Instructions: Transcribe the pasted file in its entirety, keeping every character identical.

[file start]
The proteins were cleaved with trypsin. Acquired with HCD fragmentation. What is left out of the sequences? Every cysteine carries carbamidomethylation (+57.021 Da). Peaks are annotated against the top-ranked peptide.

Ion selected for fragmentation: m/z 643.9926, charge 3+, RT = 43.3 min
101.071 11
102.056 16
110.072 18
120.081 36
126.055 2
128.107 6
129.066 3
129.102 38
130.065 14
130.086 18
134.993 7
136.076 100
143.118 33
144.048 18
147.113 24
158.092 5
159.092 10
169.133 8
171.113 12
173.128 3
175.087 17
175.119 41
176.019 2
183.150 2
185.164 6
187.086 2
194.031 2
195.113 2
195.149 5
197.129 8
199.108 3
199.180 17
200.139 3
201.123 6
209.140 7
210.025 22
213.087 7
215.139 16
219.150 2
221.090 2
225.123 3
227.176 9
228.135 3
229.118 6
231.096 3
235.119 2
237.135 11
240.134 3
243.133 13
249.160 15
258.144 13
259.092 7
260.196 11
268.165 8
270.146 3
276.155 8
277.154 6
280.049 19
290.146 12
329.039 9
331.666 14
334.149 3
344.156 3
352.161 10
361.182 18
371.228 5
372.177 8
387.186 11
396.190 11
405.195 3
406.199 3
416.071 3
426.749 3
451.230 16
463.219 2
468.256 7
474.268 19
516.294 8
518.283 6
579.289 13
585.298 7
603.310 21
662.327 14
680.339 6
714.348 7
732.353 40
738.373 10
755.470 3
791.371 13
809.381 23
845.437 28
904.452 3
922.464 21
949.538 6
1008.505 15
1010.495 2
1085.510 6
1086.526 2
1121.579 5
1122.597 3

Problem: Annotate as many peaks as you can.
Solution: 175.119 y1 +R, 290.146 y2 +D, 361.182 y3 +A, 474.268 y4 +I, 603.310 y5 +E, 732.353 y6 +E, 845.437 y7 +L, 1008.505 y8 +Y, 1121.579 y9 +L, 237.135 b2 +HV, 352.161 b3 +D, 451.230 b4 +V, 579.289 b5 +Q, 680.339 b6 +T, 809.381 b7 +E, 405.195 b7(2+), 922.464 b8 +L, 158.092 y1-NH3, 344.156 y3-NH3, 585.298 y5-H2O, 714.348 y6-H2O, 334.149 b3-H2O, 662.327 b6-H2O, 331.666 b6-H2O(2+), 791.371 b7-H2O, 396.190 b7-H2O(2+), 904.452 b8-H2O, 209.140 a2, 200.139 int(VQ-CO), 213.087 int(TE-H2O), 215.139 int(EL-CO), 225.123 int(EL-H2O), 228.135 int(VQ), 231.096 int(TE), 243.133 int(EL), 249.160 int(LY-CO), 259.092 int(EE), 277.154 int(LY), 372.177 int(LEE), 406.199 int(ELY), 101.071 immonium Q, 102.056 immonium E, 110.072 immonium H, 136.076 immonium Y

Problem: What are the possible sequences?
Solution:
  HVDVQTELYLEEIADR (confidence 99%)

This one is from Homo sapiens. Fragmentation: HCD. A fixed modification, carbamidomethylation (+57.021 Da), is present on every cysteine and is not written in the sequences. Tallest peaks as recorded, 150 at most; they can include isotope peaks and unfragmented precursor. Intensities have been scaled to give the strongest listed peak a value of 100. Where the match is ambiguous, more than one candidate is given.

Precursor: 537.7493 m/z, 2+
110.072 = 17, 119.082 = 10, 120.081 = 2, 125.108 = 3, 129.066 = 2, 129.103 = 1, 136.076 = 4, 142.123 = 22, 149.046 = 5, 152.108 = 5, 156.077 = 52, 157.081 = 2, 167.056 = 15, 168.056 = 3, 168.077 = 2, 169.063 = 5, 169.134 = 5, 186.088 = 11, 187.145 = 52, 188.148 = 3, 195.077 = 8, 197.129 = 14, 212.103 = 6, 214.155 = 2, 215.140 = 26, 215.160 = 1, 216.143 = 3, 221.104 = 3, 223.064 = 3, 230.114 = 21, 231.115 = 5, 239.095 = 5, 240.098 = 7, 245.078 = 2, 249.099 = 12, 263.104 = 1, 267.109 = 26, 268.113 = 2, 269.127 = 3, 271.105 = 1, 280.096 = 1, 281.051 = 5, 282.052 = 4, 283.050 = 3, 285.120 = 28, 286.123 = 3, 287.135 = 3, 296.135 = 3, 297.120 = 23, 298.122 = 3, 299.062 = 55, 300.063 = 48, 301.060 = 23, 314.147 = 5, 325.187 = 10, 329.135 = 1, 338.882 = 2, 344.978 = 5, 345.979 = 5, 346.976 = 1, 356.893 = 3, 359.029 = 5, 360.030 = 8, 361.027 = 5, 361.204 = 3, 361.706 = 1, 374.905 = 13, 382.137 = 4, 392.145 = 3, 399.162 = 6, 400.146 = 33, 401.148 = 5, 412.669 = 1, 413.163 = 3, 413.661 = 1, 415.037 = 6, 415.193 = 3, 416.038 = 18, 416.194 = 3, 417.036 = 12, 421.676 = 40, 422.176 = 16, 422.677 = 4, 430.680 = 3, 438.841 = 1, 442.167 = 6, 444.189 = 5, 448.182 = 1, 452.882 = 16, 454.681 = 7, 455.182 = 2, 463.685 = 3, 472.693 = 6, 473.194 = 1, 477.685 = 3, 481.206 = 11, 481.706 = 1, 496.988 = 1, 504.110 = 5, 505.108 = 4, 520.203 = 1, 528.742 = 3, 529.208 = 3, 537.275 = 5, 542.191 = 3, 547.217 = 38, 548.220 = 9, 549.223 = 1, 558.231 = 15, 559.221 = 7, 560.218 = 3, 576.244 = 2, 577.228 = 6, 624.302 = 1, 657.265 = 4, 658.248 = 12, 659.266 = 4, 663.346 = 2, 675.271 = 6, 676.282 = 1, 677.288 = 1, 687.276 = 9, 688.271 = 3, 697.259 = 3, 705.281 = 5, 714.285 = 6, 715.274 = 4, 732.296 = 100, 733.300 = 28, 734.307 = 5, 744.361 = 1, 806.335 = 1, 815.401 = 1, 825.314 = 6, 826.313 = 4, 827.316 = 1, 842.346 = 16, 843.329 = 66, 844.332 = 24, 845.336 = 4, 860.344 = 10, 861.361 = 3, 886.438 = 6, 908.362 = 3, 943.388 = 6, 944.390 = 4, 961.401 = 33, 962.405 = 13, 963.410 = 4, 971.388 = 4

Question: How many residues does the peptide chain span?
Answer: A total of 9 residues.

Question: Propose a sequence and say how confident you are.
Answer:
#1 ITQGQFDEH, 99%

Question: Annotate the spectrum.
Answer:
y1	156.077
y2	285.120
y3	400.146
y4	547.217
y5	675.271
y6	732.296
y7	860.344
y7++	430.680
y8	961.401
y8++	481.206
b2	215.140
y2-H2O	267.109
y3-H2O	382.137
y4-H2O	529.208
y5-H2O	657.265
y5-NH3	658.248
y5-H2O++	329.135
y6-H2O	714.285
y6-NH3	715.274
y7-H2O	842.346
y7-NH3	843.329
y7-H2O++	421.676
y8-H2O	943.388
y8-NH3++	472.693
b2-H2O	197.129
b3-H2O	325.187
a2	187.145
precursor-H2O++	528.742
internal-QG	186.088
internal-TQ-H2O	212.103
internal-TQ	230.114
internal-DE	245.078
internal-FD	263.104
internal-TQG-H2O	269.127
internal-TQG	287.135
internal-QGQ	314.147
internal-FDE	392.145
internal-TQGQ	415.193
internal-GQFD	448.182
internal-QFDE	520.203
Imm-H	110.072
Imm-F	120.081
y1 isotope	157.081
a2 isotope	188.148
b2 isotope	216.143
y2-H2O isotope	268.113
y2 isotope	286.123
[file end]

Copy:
The proteins were cleaved with trypsin. Acquired with HCD fragmentation. What is left out of the sequences? Every cysteine carries carbamidomethylation (+57.021 Da). Peaks are annotated against the top-ranked peptide.

Ion selected for fragmentation: m/z 643.9926, charge 3+, RT = 43.3 min
101.071 11
102.056 16
110.072 18
120.081 36
126.055 2
128.107 6
129.066 3
129.102 38
130.065 14
130.086 18
134.993 7
136.076 100
143.118 33
144.048 18
147.113 24
158.092 5
159.092 10
169.133 8
171.113 12
173.128 3
175.087 17
175.119 41
176.019 2
183.150 2
185.164 6
187.086 2
194.031 2
195.113 2
195.149 5
197.129 8
199.108 3
199.180 17
200.139 3
201.123 6
209.140 7
210.025 22
213.087 7
215.139 16
219.150 2
221.090 2
225.123 3
227.176 9
228.135 3
229.118 6
231.096 3
235.119 2
237.135 11
240.134 3
243.133 13
249.160 15
258.144 13
259.092 7
260.196 11
268.165 8
270.146 3
276.155 8
277.154 6
280.049 19
290.146 12
329.039 9
331.666 14
334.149 3
344.156 3
352.161 10
361.182 18
371.228 5
372.177 8
387.186 11
396.190 11
405.195 3
406.199 3
416.071 3
426.749 3
451.230 16
463.219 2
468.256 7
474.268 19
516.294 8
518.283 6
579.289 13
585.298 7
603.310 21
662.327 14
680.339 6
714.348 7
732.353 40
738.373 10
755.470 3
791.371 13
809.381 23
845.437 28
904.452 3
922.464 21
949.538 6
1008.505 15
1010.495 2
1085.510 6
1086.526 2
1121.579 5
1122.597 3

Problem: Annotate as many peaks as you can.
Solution: 175.119 y1 +R, 290.146 y2 +D, 361.182 y3 +A, 474.268 y4 +I, 603.310 y5 +E, 732.353 y6 +E, 845.437 y7 +L, 1008.505 y8 +Y, 1121.579 y9 +L, 237.135 b2 +HV, 352.161 b3 +D, 451.230 b4 +V, 579.289 b5 +Q, 680.339 b6 +T, 809.381 b7 +E, 405.195 b7(2+), 922.464 b8 +L, 158.092 y1-NH3, 344.156 y3-NH3, 585.298 y5-H2O, 714.348 y6-H2O, 334.149 b3-H2O, 662.327 b6-H2O, 331.666 b6-H2O(2+), 791.371 b7-H2O, 396.190 b7-H2O(2+), 904.452 b8-H2O, 209.140 a2, 200.139 int(VQ-CO), 213.087 int(TE-H2O), 215.139 int(EL-CO), 225.123 int(EL-H2O), 228.135 int(VQ), 231.096 int(TE), 243.133 int(EL), 249.160 int(LY-CO), 259.092 int(EE), 277.154 int(LY), 372.177 int(LEE), 406.199 int(ELY), 101.071 immonium Q, 102.056 immonium E, 110.072 immonium H, 136.076 immonium Y

Problem: What are the possible sequences?
Solution:
  HVDVQTELYLEEIADR (confidence 99%)

This one is from Homo sapiens. Fragmentation: HCD. A fixed modification, carbamidomethylation (+57.021 Da), is present on every cysteine and is not written in the sequences. Tallest peaks as recorded, 150 at most; they can include isotope peaks and unfragmented precursor. Intensities have been scaled to give the strongest listed peak a value of 100. Where the match is ambiguous, more than one candidate is given.

Precursor: 537.7493 m/z, 2+
110.072 = 17, 119.082 = 10, 120.081 = 2, 125.108 = 3, 129.066 = 2, 129.103 = 1, 136.076 = 4, 142.123 = 22, 149.046 = 5, 152.108 = 5, 156.077 = 52, 157.081 = 2, 167.056 = 15, 168.056 = 3, 168.077 = 2, 169.063 = 5, 169.134 = 5, 186.088 = 11, 187.145 = 52, 188.148 = 3, 195.077 = 8, 197.129 = 14, 212.103 = 6, 214.155 = 2, 215.140 = 26, 215.160 = 1, 216.143 = 3, 221.104 = 3, 223.064 = 3, 230.114 = 21, 231.115 = 5, 239.095 = 5, 240.098 = 7, 245.078 = 2, 249.099 = 12, 263.104 = 1, 267.109 = 26, 268.113 = 2, 269.127 = 3, 271.105 = 1, 280.096 = 1, 281.051 = 5, 282.052 = 4, 283.050 = 3, 285.120 = 28, 286.123 = 3, 287.135 = 3, 296.135 = 3, 297.120 = 23, 298.122 = 3, 299.062 = 55, 300.063 = 48, 301.060 = 23, 314.147 = 5, 325.187 = 10, 329.135 = 1, 338.882 = 2, 344.978 = 5, 345.979 = 5, 346.976 = 1, 356.893 = 3, 359.029 = 5, 360.030 = 8, 361.027 = 5, 361.204 = 3, 361.706 = 1, 374.905 = 13, 382.137 = 4, 392.145 = 3, 399.162 = 6, 400.146 = 33, 401.148 = 5, 412.669 = 1, 413.163 = 3, 413.661 = 1, 415.037 = 6, 415.193 = 3, 416.038 = 18, 416.194 = 3, 417.036 = 12, 421.676 = 40, 422.176 = 16, 422.677 = 4, 430.680 = 3, 438.841 = 1, 442.167 = 6, 444.189 = 5, 448.182 = 1, 452.882 = 16, 454.681 = 7, 455.182 = 2, 463.685 = 3, 472.693 = 6, 473.194 = 1, 477.685 = 3, 481.206 = 11, 481.706 = 1, 496.988 = 1, 504.110 = 5, 505.108 = 4, 520.203 = 1, 528.742 = 3, 529.208 = 3, 537.275 = 5, 542.191 = 3, 547.217 = 38, 548.220 = 9, 549.223 = 1, 558.231 = 15, 559.221 = 7, 560.218 = 3, 576.244 = 2, 577.228 = 6, 624.302 = 1, 657.265 = 4, 658.248 = 12, 659.266 = 4, 663.346 = 2, 675.271 = 6, 676.282 = 1, 677.288 = 1, 687.276 = 9, 688.271 = 3, 697.259 = 3, 705.281 = 5, 714.285 = 6, 715.274 = 4, 732.296 = 100, 733.300 = 28, 734.307 = 5, 744.361 = 1, 806.335 = 1, 815.401 = 1, 825.314 = 6, 826.313 = 4, 827.316 = 1, 842.346 = 16, 843.329 = 66, 844.332 = 24, 845.336 = 4, 860.344 = 10, 861.361 = 3, 886.438 = 6, 908.362 = 3, 943.388 = 6, 944.390 = 4, 961.401 = 33, 962.405 = 13, 963.410 = 4, 971.388 = 4

Question: How many residues does the peptide chain span?
Answer: A total of 9 residues.

Question: Propose a sequence and say how confident you are.
Answer:
#1 ITQGQFDEH, 99%

Question: Annotate the spectrum.
Answer:
y1	156.077
y2	285.120
y3	400.146
y4	547.217
y5	675.271
y6	732.296
y7	860.344
y7++	430.680
y8	961.401
y8++	481.206
b2	215.140
y2-H2O	267.109
y3-H2O	382.137
y4-H2O	529.208
y5-H2O	657.265
y5-NH3	658.248
y5-H2O++	329.135
y6-H2O	714.285
y6-NH3	715.274
y7-H2O	842.346
y7-NH3	843.329
y7-H2O++	421.676
y8-H2O	943.388
y8-NH3++	472.693
b2-H2O	197.129
b3-H2O	325.187
a2	187.145
precursor-H2O++	528.742
internal-QG	186.088
internal-TQ-H2O	212.103
internal-TQ	230.114
internal-DE	245.078
internal-FD	263.104
internal-TQG-H2O	269.127
internal-TQG	287.135
internal-QGQ	314.147
internal-FDE	392.145
internal-TQGQ	415.193
internal-GQFD	448.182
internal-QFDE	520.203
Imm-H	110.072
Imm-F	120.081
y1 isotope	157.081
a2 isotope	188.148
b2 isotope	216.143
y2-H2O isotope	268.113
y2 isotope	286.123